An Amateur Photo Blog, Featuring Various Pictures Of The Best Dog Ever, Plus Other Stuff.

Wednesday, September 19, 2007

Photos from the Panasonic TZ3K

Some time ago, I purchased a Pentax Optio S60 for my father in law. Of course, the S60 was a dog, and I eventually ended up returning it to Costco for a refund. My poor father in law hated that camera, although even he admitted that when it worked, it took mighty good people pictures.

Fast forward almost two years, and Panasonic releases the TZ-3K, a camera with a 10x optical zoom in a package not a whole lot bigger than the S60. It's about twice as thick, but just about the same in height/width. It's also loaded with a ton of really nice features. The Leica lens is tack sharp corner to corner and at all focal lengths except the most telephoto (and not too bad there), it's got optical image stabilization (which is superior to sensor shift stabilization), and best of all, it's dead simple to operate. The fact that it's got superior ergonomics and the controls are a lot harder to accidently shift during operation doesn't hurt a bit, either.

So I gave the father in law this new camera for his birthday, and lo, all was well with the world.


I had to try the camera out before I gave it to him, just to make sure I got a good sample, right? Good thing I did, too, because the first sample I bought had dust inside the lens assembly. This caused all sorts of focusing and metering errors, so I returned it and got another one.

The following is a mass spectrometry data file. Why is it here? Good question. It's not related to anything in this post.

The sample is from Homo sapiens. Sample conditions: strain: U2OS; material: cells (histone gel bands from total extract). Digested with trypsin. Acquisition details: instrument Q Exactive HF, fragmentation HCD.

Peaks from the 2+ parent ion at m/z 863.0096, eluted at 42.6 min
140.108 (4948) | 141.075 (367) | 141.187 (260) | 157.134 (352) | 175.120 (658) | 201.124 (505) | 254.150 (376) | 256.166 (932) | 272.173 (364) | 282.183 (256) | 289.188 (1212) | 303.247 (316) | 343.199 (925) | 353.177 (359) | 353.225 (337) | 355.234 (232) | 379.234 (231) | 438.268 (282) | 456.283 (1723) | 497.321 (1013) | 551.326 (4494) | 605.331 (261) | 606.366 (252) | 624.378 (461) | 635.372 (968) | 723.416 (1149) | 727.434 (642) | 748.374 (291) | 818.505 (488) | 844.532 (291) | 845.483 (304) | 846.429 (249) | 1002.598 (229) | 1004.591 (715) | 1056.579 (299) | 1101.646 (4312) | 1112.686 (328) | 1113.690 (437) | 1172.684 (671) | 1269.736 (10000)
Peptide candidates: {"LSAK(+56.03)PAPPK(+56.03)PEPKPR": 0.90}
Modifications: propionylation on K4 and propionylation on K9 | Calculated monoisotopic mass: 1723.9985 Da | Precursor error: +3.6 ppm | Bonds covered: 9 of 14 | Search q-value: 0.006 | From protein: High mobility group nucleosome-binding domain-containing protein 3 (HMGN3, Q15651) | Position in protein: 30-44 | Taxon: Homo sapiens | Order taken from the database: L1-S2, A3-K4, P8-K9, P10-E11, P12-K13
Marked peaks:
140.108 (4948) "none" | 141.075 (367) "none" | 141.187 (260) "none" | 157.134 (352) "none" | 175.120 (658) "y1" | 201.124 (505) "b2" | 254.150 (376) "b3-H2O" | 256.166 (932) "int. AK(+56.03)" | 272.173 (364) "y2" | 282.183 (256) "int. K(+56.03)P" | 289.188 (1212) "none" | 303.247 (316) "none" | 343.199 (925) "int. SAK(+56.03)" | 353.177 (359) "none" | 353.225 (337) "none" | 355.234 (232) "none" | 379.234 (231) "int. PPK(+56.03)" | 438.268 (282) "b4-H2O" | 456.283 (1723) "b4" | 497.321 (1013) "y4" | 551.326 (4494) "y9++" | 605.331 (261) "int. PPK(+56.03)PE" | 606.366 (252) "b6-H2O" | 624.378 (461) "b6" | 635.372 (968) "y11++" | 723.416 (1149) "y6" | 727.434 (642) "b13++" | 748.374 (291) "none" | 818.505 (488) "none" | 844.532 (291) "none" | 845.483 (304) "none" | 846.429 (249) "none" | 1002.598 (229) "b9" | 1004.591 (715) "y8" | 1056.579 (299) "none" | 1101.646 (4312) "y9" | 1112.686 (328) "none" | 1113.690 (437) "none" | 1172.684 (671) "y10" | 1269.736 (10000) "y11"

The problem is, I fell in love with the darned thing, and had to buy another one for myself.

Which the wife promptly appropiated for her own use. Which is infrequent at best. Arrrrgh!

I may have to buy another one soon. As much as I absolutely love my Fuji F30, the 28-280 zoom range and optical image stabilization make the Panasonic vastly more useful.

The top photo was part of an impromptu test I ran on the pro's who use my lab. I printed that photo and two from my Canon 20D, and then asked them to pick the consumer camera photo from the lineup. Not one of them could do this.

Heh. It should have been easy enough, for anyone that understands the major differences between consumer grade cameras and DSLR's. You see, the smaller sensor in the consumer grade camera means that at any given aperture, the consumer camera will have greater depth of field. The top photo was shot at f3.3. Shoot the same aperture on almost any SLR lens you care to name, and the depth of field will be fraction of that. The front part of the step will be further out of focus, as will the wall behind. Both of the other two shots showed the shallower depth of field indicative of a good SLR lens made for pros who like to isolate their subject with shallow depth of field.

But what do I know? The pros are making a living taking pictures, and I'm still working for someone else. Therefore, they must know more than me, right?

And the second photo? Nothing special, I was just monkeying around on the backyard swing when Gunner climbed in my lap after playing in his wading pool. I used the opportunity to test the camera's macro capabilities.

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